The Impact of VAT Changes on Serviced Accommodation in the UK

Matt Furnell

Travel News

The recent VAT changes in response to the COVID-19 pandemic are now in full effect in the UK, but what impacts are they having on the serviced accommodation industry?

Well, here it is; everything we think you need to know about the recent VAT changes.

What do we need to know about the VAT changes?

  1. Overview of the 5% VAT Rate Change
  2. Tax Points
  3. “Reduced Value Rule”
  4. Deposits and Other Charges
  5. VAT Change Advantages and Disadvantages
Overview of the 5% VAT Rate Change

1. Overview of the 5% VAT Rate Change

working on a plan

Unless you have been living under a rock for the last couple of weeks, you would know that Chancellor Rishi Sunak has recently introduced a reduced rate of VAT across the hospitality and tourism sectors. The rate has decreased from 20% to 5%, costing the government over £4 billion.

This change falls under the (VAT Notice 709/3), which covers rules for accommodation in the UK. This temporary reduction has been in place since the 15th of July and will remain until 12 January 2021.

In many ways, this is great for VAT-registered serviced accommodation operators, incentivizing business travel and stays in the UK. What’s important to remember though is that this VAT change will only be applied to accommodation which would ordinarily be standard rated. Right now, this change does not apply to TOMS (Tours Operators Margins Scheme).

Furthermore, companies ARE NOT obliged to pass on the VAT cut, by way of reduction in overall cost, to customers or other businesses.

Tax Points

2. Tax Points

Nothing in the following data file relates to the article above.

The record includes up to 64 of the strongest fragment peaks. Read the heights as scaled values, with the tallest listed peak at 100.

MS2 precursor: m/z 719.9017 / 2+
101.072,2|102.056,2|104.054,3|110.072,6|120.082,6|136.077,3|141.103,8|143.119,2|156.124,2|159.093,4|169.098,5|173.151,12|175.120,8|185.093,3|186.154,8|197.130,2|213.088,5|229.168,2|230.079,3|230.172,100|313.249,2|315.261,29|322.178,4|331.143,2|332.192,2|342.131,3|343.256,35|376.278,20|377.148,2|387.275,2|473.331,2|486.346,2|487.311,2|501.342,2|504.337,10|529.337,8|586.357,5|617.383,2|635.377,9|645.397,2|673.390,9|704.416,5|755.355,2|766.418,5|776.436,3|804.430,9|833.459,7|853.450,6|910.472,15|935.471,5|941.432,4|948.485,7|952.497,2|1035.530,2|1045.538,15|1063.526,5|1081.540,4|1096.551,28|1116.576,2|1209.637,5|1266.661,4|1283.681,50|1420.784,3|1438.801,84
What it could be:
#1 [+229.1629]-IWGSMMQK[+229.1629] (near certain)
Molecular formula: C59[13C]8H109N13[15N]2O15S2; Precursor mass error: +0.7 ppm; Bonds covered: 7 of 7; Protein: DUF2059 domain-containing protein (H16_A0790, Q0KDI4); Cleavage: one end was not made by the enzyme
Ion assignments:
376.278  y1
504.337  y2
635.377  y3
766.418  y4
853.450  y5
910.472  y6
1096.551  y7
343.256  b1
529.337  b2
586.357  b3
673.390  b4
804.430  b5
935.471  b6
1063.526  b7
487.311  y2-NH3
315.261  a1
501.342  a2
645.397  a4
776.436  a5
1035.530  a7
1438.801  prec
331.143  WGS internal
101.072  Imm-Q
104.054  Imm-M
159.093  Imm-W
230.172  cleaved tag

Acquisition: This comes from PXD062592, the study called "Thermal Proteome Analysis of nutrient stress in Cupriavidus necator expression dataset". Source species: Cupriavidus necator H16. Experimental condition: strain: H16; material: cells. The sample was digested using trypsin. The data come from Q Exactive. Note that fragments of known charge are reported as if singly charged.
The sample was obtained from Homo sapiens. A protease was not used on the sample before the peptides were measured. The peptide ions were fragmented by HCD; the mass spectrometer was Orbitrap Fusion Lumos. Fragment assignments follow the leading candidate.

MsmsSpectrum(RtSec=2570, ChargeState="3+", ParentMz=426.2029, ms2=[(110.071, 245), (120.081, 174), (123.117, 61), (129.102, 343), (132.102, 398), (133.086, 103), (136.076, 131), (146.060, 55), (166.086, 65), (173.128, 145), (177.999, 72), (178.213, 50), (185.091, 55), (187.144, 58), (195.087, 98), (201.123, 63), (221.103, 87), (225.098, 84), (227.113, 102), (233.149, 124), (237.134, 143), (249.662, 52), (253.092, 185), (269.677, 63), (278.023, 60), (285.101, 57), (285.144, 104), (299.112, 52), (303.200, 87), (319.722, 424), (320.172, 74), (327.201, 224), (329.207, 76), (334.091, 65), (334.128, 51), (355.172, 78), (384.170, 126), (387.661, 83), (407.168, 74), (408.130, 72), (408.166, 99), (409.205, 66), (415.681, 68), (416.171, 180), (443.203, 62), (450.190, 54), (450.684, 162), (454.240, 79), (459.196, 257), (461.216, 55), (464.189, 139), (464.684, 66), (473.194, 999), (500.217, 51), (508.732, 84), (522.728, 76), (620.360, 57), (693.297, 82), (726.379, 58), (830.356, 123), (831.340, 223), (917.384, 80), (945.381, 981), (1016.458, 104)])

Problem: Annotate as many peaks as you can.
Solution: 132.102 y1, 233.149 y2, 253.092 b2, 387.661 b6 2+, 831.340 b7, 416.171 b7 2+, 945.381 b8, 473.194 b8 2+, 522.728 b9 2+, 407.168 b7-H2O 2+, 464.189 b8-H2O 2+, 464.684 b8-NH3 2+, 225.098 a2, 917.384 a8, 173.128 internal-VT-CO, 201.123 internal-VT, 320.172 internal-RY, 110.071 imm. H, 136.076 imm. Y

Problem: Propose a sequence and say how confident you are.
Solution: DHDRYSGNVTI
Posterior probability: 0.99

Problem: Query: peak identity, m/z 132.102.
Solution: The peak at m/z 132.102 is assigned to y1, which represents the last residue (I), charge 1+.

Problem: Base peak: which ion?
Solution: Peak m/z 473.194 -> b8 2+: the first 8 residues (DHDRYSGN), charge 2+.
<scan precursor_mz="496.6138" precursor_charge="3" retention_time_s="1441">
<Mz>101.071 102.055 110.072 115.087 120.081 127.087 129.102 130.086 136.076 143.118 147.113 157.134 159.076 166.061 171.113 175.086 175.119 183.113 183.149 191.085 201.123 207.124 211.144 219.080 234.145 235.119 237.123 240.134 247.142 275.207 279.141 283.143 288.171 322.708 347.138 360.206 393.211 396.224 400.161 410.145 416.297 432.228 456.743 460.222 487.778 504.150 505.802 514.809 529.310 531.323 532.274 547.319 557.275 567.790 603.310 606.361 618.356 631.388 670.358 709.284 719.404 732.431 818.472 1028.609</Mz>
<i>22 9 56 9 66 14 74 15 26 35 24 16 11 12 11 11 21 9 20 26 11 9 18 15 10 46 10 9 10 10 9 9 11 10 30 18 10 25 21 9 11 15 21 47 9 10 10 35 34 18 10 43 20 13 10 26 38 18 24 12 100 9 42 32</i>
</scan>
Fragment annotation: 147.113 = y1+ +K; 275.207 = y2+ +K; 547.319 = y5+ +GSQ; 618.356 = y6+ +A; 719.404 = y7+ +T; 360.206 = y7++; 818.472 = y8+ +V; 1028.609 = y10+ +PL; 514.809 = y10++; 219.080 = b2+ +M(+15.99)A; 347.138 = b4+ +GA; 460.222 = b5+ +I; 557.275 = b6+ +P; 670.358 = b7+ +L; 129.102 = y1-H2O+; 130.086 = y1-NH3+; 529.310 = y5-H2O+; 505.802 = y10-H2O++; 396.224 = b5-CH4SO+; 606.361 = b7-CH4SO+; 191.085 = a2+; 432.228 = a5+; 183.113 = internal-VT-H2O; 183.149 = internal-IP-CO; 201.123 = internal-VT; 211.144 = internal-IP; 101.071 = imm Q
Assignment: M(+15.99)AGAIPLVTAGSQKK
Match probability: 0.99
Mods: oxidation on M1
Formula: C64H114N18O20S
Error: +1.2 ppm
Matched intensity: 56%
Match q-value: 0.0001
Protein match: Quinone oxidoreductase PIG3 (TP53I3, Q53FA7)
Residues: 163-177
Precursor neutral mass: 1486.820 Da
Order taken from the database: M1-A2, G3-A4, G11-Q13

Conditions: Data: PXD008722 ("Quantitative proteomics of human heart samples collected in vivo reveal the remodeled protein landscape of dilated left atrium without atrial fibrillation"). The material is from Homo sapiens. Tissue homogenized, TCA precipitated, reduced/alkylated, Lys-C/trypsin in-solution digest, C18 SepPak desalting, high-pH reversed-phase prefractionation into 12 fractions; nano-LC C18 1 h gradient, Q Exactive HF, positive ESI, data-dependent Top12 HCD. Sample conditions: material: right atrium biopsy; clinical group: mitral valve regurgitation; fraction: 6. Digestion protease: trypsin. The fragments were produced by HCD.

Pen on Calendar

Firstly, it is important to consider VAT rates with regard to two things; Time of Supply and Tax Points. There appears to be a common assumption that any guest staying in a serviced apartment at any point during this 5% rule period, profits from the VAT change. This is not always the case.

A tax point is marked as being the earliest dates that; a service is completed (checkout date), a payment is received, or an invoice is raised. For each of these actions, on the date they are completed (the time of supply), that is when the VAT rate is applied. This means any tax points that take place outside of the 5% VAT period, will instead be charged 20%.

This also means that a full transaction, from the first payment to service completion, can have various VAT rates applied to it. This is dependent on when the tax point has been created.

This is why it is so important to keep track of and manage your tax points.

Reduced Value Rule

3. Impact on the ‘Reduced Value Rule’ for Longer-term Stays

A cup of tea and document

As you’re probably aware, the ‘Reduced Value Rule’ for longer stays, also known as the ‘4% Rule’, states that if a guest stays in your accommodation continuously for more than 28 days, from the 29th day onwards, the rent element of the stay no longer becomes VAT-able for the guest.

Nevertheless, VAT charges must still be enforced on any facilities and services that are included in the stay selling price. The minimum amount of the price that is relating to facilities is 20%. So, operators must charge guests VAT at the Standard Rate (20%) on at least 20% of the selling price. 20% of 20% is 4%, thus the ‘4% rule’. Straightforward, right?